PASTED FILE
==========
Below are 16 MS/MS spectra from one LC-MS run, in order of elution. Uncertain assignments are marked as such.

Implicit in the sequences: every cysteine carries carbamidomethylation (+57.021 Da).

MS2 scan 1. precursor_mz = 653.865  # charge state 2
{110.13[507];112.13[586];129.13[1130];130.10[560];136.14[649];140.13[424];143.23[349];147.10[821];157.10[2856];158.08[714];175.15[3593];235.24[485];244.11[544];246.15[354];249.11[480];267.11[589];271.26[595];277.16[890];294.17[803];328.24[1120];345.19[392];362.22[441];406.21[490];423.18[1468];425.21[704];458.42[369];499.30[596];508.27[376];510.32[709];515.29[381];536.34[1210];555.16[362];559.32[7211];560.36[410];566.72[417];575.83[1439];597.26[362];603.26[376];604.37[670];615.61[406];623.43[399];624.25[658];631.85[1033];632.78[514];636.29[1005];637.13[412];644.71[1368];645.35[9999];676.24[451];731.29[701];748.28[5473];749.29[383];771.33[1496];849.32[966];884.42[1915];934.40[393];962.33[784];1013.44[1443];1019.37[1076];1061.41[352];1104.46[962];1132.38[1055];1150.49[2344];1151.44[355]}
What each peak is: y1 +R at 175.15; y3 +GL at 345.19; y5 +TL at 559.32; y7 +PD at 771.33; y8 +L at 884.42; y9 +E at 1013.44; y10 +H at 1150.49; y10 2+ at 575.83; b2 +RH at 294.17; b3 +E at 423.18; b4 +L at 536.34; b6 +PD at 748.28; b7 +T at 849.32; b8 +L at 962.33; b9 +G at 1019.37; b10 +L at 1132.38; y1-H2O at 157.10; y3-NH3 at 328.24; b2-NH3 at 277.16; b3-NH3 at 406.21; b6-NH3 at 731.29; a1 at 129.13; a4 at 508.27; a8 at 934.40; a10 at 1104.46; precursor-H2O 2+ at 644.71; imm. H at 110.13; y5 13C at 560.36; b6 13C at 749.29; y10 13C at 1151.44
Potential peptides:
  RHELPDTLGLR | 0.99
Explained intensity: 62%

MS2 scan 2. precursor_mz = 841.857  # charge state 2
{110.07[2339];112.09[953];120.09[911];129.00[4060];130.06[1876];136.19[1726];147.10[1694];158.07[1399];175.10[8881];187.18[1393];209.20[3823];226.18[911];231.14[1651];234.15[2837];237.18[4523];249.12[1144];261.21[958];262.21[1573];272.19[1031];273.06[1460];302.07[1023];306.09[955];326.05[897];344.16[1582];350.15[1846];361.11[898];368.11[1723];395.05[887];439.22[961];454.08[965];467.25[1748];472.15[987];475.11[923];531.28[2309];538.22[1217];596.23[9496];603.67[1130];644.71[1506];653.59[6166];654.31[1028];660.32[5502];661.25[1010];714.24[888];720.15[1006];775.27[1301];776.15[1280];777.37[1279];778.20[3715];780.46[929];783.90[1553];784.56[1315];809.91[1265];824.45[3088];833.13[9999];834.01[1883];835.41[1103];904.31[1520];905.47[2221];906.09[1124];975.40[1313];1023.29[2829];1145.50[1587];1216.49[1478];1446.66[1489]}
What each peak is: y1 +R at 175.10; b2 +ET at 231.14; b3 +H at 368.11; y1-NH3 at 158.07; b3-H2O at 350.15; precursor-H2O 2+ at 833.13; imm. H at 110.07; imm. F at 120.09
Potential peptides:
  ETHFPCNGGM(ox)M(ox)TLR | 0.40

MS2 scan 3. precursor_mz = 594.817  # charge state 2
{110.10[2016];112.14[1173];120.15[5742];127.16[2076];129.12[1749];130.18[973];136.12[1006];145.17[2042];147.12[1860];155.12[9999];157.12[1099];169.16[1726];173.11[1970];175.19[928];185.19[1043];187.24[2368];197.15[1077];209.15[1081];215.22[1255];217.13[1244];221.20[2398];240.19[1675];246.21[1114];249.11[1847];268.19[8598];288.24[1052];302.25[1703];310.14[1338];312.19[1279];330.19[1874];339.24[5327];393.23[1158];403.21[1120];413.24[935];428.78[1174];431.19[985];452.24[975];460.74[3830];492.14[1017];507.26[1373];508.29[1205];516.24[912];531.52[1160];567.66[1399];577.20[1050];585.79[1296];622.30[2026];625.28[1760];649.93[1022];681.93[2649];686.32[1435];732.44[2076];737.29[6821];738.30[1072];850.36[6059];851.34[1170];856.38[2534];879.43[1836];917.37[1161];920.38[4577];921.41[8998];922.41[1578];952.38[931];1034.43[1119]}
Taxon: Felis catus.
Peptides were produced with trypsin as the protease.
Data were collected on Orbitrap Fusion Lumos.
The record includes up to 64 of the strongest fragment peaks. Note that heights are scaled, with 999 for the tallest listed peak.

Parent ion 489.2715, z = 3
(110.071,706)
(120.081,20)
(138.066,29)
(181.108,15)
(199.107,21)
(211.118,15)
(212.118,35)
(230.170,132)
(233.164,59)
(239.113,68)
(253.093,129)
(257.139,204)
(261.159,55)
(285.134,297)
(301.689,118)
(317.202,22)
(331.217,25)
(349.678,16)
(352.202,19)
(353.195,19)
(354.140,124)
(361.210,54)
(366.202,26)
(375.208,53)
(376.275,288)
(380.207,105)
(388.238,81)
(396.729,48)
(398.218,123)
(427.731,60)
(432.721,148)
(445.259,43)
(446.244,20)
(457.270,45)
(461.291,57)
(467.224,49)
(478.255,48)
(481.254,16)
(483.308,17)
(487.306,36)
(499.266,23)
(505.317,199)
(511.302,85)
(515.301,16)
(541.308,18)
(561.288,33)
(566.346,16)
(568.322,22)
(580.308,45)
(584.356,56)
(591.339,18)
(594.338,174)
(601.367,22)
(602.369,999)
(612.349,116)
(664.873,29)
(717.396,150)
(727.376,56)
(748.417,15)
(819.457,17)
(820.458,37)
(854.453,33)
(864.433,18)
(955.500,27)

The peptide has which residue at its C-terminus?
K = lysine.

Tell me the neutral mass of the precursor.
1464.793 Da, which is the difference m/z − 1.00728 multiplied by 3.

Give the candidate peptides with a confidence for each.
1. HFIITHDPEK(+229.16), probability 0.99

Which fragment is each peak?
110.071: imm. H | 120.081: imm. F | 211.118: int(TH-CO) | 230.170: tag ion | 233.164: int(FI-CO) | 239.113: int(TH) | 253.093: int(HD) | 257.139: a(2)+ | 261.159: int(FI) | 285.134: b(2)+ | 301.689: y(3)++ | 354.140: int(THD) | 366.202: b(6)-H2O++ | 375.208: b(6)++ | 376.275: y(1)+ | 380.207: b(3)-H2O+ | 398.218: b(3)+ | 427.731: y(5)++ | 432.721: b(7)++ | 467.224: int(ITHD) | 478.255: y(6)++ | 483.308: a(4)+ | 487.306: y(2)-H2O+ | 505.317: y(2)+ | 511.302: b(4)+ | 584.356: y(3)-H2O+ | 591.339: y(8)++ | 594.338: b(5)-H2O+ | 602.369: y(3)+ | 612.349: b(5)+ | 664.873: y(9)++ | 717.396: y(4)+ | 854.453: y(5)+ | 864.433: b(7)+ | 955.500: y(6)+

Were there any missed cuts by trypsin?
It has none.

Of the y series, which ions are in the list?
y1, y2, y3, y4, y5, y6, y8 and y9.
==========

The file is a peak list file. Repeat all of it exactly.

Below are 16 MS/MS spectra from one LC-MS run, in order of elution. Uncertain assignments are marked as such.

Implicit in the sequences: every cysteine carries carbamidomethylation (+57.021 Da).

MS2 scan 1. precursor_mz = 653.865  # charge state 2
{110.13[507];112.13[586];129.13[1130];130.10[560];136.14[649];140.13[424];143.23[349];147.10[821];157.10[2856];158.08[714];175.15[3593];235.24[485];244.11[544];246.15[354];249.11[480];267.11[589];271.26[595];277.16[890];294.17[803];328.24[1120];345.19[392];362.22[441];406.21[490];423.18[1468];425.21[704];458.42[369];499.30[596];508.27[376];510.32[709];515.29[381];536.34[1210];555.16[362];559.32[7211];560.36[410];566.72[417];575.83[1439];597.26[362];603.26[376];604.37[670];615.61[406];623.43[399];624.25[658];631.85[1033];632.78[514];636.29[1005];637.13[412];644.71[1368];645.35[9999];676.24[451];731.29[701];748.28[5473];749.29[383];771.33[1496];849.32[966];884.42[1915];934.40[393];962.33[784];1013.44[1443];1019.37[1076];1061.41[352];1104.46[962];1132.38[1055];1150.49[2344];1151.44[355]}
What each peak is: y1 +R at 175.15; y3 +GL at 345.19; y5 +TL at 559.32; y7 +PD at 771.33; y8 +L at 884.42; y9 +E at 1013.44; y10 +H at 1150.49; y10 2+ at 575.83; b2 +RH at 294.17; b3 +E at 423.18; b4 +L at 536.34; b6 +PD at 748.28; b7 +T at 849.32; b8 +L at 962.33; b9 +G at 1019.37; b10 +L at 1132.38; y1-H2O at 157.10; y3-NH3 at 328.24; b2-NH3 at 277.16; b3-NH3 at 406.21; b6-NH3 at 731.29; a1 at 129.13; a4 at 508.27; a8 at 934.40; a10 at 1104.46; precursor-H2O 2+ at 644.71; imm. H at 110.13; y5 13C at 560.36; b6 13C at 749.29; y10 13C at 1151.44
Potential peptides:
  RHELPDTLGLR | 0.99
Explained intensity: 62%

MS2 scan 2. precursor_mz = 841.857  # charge state 2
{110.07[2339];112.09[953];120.09[911];129.00[4060];130.06[1876];136.19[1726];147.10[1694];158.07[1399];175.10[8881];187.18[1393];209.20[3823];226.18[911];231.14[1651];234.15[2837];237.18[4523];249.12[1144];261.21[958];262.21[1573];272.19[1031];273.06[1460];302.07[1023];306.09[955];326.05[897];344.16[1582];350.15[1846];361.11[898];368.11[1723];395.05[887];439.22[961];454.08[965];467.25[1748];472.15[987];475.11[923];531.28[2309];538.22[1217];596.23[9496];603.67[1130];644.71[1506];653.59[6166];654.31[1028];660.32[5502];661.25[1010];714.24[888];720.15[1006];775.27[1301];776.15[1280];777.37[1279];778.20[3715];780.46[929];783.90[1553];784.56[1315];809.91[1265];824.45[3088];833.13[9999];834.01[1883];835.41[1103];904.31[1520];905.47[2221];906.09[1124];975.40[1313];1023.29[2829];1145.50[1587];1216.49[1478];1446.66[1489]}
What each peak is: y1 +R at 175.10; b2 +ET at 231.14; b3 +H at 368.11; y1-NH3 at 158.07; b3-H2O at 350.15; precursor-H2O 2+ at 833.13; imm. H at 110.07; imm. F at 120.09
Potential peptides:
  ETHFPCNGGM(ox)M(ox)TLR | 0.40

MS2 scan 3. precursor_mz = 594.817  # charge state 2
{110.10[2016];112.14[1173];120.15[5742];127.16[2076];129.12[1749];130.18[973];136.12[1006];145.17[2042];147.12[1860];155.12[9999];157.12[1099];169.16[1726];173.11[1970];175.19[928];185.19[1043];187.24[2368];197.15[1077];209.15[1081];215.22[1255];217.13[1244];221.20[2398];240.19[1675];246.21[1114];249.11[1847];268.19[8598];288.24[1052];302.25[1703];310.14[1338];312.19[1279];330.19[1874];339.24[5327];393.23[1158];403.21[1120];413.24[935];428.78[1174];431.19[985];452.24[975];460.74[3830];492.14[1017];507.26[1373];508.29[1205];516.24[912];531.52[1160];567.66[1399];577.20[1050];585.79[1296];622.30[2026];625.28[1760];649.93[1022];681.93[2649];686.32[1435];732.44[2076];737.29[6821];738.30[1072];850.36[6059];851.34[1170];856.38[2534];879.43[1836];917.37[1161];920.38[4577];921.41[8998];922.41[1578];952.38[931];1034.43[1119]}
Taxon: Felis catus.
Peptides were produced with trypsin as the protease.
Data were collected on Orbitrap Fusion Lumos.
The record includes up to 64 of the strongest fragment peaks. Note that heights are scaled, with 999 for the tallest listed peak.

Parent ion 489.2715, z = 3
(110.071,706)
(120.081,20)
(138.066,29)
(181.108,15)
(199.107,21)
(211.118,15)
(212.118,35)
(230.170,132)
(233.164,59)
(239.113,68)
(253.093,129)
(257.139,204)
(261.159,55)
(285.134,297)
(301.689,118)
(317.202,22)
(331.217,25)
(349.678,16)
(352.202,19)
(353.195,19)
(354.140,124)
(361.210,54)
(366.202,26)
(375.208,53)
(376.275,288)
(380.207,105)
(388.238,81)
(396.729,48)
(398.218,123)
(427.731,60)
(432.721,148)
(445.259,43)
(446.244,20)
(457.270,45)
(461.291,57)
(467.224,49)
(478.255,48)
(481.254,16)
(483.308,17)
(487.306,36)
(499.266,23)
(505.317,199)
(511.302,85)
(515.301,16)
(541.308,18)
(561.288,33)
(566.346,16)
(568.322,22)
(580.308,45)
(584.356,56)
(591.339,18)
(594.338,174)
(601.367,22)
(602.369,999)
(612.349,116)
(664.873,29)
(717.396,150)
(727.376,56)
(748.417,15)
(819.457,17)
(820.458,37)
(854.453,33)
(864.433,18)
(955.500,27)

The peptide has which residue at its C-terminus?
K = lysine.

Tell me the neutral mass of the precursor.
1464.793 Da, which is the difference m/z − 1.00728 multiplied by 3.

Give the candidate peptides with a confidence for each.
1. HFIITHDPEK(+229.16), probability 0.99

Which fragment is each peak?
110.071: imm. H | 120.081: imm. F | 211.118: int(TH-CO) | 230.170: tag ion | 233.164: int(FI-CO) | 239.113: int(TH) | 253.093: int(HD) | 257.139: a(2)+ | 261.159: int(FI) | 285.134: b(2)+ | 301.689: y(3)++ | 354.140: int(THD) | 366.202: b(6)-H2O++ | 375.208: b(6)++ | 376.275: y(1)+ | 380.207: b(3)-H2O+ | 398.218: b(3)+ | 427.731: y(5)++ | 432.721: b(7)++ | 467.224: int(ITHD) | 478.255: y(6)++ | 483.308: a(4)+ | 487.306: y(2)-H2O+ | 505.317: y(2)+ | 511.302: b(4)+ | 584.356: y(3)-H2O+ | 591.339: y(8)++ | 594.338: b(5)-H2O+ | 602.369: y(3)+ | 612.349: b(5)+ | 664.873: y(9)++ | 717.396: y(4)+ | 854.453: y(5)+ | 864.433: b(7)+ | 955.500: y(6)+

Were there any missed cuts by trypsin?
It has none.

Of the y series, which ions are in the list?
y1, y2, y3, y4, y5, y6, y8 and y9.